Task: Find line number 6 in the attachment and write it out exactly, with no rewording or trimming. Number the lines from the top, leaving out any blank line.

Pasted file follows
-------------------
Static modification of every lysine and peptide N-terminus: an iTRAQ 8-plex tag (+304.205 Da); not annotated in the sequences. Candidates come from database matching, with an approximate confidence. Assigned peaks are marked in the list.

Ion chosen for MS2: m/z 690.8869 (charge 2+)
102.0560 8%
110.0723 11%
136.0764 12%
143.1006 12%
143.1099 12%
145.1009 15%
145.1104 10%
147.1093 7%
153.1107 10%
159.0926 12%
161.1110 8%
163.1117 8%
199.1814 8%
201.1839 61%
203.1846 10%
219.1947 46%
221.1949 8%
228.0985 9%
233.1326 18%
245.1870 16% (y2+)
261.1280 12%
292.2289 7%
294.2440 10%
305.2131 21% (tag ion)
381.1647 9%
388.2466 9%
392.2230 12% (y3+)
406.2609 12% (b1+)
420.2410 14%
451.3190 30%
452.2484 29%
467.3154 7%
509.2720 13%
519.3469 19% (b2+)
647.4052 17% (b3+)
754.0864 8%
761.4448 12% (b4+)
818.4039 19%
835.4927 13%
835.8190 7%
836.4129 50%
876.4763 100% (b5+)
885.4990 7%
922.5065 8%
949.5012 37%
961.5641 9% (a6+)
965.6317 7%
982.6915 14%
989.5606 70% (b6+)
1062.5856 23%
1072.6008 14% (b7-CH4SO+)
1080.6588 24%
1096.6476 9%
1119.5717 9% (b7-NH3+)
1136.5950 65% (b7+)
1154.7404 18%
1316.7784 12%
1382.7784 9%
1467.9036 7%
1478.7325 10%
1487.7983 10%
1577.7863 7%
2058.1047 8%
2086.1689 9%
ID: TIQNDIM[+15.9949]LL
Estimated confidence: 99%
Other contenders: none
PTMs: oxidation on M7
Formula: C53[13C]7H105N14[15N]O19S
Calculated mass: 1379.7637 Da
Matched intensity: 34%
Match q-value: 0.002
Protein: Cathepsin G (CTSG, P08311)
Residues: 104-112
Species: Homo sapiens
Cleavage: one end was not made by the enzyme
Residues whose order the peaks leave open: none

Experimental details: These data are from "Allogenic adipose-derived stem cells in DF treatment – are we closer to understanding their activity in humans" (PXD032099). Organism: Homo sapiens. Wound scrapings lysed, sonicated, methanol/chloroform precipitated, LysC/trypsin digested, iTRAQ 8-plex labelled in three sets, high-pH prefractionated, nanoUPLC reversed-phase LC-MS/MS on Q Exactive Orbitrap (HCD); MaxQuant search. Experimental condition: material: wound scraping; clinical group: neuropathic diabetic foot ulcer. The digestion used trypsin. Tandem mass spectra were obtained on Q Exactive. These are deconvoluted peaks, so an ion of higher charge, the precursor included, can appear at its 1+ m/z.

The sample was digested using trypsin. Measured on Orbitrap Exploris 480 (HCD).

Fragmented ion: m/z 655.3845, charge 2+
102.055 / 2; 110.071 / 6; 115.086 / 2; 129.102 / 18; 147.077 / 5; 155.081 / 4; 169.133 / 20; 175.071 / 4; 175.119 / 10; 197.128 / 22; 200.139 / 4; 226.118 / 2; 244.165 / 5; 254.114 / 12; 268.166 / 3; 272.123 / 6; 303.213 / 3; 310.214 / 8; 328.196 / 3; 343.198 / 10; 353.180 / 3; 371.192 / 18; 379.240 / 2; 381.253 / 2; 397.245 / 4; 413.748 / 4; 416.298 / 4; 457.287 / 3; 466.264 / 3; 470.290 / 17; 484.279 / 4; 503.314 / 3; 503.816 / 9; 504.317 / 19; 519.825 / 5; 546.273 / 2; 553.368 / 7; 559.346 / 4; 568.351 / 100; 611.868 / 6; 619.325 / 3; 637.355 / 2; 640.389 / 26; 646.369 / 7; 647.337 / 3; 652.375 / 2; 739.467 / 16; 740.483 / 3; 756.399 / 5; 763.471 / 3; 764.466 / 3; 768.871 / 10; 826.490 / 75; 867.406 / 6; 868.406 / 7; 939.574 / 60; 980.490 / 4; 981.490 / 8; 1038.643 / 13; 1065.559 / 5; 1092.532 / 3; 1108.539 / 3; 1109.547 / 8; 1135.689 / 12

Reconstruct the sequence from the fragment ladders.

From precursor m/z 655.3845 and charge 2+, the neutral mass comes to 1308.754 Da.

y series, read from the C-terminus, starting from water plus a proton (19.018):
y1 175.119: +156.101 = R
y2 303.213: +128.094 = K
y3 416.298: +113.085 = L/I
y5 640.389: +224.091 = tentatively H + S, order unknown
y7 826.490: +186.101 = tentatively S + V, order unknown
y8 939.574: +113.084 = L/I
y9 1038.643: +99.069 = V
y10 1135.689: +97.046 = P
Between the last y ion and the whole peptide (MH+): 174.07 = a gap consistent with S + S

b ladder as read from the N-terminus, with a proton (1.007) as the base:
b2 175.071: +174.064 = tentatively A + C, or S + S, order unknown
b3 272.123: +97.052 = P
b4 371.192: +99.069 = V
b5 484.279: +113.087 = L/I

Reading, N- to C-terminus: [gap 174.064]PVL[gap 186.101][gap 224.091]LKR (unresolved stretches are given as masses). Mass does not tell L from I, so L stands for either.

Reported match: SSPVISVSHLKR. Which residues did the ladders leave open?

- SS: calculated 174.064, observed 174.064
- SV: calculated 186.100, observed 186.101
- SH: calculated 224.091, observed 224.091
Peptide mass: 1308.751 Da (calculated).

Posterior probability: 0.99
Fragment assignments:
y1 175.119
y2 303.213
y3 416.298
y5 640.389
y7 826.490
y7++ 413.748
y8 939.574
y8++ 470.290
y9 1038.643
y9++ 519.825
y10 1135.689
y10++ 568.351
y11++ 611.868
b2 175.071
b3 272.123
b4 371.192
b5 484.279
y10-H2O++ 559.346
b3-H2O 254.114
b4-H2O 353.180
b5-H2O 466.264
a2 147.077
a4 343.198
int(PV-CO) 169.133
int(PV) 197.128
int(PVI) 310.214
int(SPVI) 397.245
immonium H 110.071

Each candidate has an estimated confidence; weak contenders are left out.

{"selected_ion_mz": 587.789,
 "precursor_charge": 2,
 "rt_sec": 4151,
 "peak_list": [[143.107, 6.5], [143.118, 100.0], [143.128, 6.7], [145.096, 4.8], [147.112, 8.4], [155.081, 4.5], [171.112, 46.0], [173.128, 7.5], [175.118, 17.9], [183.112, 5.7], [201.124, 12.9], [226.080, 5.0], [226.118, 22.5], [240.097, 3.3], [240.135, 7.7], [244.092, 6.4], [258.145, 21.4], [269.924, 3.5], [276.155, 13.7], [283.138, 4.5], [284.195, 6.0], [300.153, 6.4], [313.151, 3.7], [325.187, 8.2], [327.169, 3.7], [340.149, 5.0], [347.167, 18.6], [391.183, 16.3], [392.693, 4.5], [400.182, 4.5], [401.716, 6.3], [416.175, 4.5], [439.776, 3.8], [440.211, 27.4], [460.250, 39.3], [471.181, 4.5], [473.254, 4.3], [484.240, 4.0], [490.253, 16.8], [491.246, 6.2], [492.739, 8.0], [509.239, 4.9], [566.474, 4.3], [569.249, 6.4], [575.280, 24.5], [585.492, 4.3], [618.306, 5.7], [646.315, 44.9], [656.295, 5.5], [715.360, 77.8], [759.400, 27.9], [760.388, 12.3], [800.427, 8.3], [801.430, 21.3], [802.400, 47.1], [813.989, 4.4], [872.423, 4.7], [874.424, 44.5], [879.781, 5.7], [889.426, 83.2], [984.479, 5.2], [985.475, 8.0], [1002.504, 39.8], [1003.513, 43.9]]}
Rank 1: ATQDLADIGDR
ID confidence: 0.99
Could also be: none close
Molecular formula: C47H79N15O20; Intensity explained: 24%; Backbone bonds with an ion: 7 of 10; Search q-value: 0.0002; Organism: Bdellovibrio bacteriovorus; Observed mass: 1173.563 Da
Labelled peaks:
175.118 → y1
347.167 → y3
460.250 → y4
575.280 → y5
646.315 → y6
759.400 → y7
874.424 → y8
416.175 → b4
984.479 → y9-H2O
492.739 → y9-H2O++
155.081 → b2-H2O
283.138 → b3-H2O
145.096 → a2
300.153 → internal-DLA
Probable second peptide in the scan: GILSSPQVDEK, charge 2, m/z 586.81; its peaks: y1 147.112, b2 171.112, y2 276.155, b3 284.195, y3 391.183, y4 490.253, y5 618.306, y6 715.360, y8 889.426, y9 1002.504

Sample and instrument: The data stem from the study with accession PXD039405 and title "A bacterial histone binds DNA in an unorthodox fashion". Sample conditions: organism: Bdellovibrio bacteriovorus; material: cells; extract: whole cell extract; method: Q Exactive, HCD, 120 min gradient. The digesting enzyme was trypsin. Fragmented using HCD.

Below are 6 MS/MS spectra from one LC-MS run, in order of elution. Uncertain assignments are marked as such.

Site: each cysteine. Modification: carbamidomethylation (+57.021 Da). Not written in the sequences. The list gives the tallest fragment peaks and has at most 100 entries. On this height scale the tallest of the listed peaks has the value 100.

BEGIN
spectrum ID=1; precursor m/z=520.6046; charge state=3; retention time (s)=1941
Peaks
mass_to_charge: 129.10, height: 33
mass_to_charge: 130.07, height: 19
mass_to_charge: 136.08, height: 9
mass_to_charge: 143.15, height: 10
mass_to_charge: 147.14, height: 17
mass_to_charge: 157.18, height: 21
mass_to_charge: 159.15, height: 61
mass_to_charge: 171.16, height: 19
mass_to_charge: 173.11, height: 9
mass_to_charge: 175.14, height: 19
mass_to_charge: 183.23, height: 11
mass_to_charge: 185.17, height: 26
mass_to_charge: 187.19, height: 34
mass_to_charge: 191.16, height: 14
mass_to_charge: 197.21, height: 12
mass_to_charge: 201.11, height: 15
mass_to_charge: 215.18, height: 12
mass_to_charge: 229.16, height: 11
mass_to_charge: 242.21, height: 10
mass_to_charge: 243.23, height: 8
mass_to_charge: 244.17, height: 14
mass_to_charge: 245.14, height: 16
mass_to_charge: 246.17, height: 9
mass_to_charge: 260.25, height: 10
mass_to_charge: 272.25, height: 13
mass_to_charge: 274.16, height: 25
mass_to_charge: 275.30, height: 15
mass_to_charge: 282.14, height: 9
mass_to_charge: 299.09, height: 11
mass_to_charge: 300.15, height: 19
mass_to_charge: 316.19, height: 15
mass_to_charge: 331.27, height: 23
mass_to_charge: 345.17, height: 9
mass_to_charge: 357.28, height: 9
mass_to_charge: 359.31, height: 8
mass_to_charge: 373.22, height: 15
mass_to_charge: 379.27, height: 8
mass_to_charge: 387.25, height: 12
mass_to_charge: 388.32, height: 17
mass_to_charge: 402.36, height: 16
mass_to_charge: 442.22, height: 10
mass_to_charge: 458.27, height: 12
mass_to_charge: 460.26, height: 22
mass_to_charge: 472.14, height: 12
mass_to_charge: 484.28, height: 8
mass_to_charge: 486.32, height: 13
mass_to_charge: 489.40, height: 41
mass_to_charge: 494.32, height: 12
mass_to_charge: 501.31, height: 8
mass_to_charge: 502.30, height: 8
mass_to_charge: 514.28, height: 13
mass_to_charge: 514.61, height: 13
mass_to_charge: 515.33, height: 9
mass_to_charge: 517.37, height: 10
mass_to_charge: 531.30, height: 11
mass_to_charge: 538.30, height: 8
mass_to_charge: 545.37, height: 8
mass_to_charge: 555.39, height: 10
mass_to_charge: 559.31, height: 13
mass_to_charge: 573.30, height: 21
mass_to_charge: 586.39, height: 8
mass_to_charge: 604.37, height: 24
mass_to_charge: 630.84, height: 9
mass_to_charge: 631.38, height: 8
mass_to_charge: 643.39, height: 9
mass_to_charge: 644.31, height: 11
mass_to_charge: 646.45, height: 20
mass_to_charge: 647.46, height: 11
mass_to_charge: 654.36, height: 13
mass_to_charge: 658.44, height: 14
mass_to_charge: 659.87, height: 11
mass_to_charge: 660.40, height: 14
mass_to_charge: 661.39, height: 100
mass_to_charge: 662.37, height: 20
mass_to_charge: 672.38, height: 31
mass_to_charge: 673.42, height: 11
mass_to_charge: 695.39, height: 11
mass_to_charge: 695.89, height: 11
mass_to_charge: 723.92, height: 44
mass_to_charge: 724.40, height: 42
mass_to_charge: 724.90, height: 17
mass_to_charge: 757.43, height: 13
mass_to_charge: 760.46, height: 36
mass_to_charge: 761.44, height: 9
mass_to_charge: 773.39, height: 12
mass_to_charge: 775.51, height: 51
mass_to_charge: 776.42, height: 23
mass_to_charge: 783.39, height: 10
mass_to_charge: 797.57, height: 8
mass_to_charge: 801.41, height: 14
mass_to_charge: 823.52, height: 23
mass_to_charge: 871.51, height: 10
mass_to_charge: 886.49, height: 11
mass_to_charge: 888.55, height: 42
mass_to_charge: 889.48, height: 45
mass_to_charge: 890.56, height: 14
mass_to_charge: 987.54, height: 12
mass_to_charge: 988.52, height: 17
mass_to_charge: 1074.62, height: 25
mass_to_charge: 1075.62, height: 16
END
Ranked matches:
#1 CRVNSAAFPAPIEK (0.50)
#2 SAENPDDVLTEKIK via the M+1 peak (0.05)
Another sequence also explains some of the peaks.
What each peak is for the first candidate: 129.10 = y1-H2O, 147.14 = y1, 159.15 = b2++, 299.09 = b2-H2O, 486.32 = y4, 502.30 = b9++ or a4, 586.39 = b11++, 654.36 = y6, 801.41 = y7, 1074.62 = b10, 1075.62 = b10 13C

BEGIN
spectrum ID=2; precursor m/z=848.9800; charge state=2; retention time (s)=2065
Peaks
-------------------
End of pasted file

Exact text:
143.1006 12%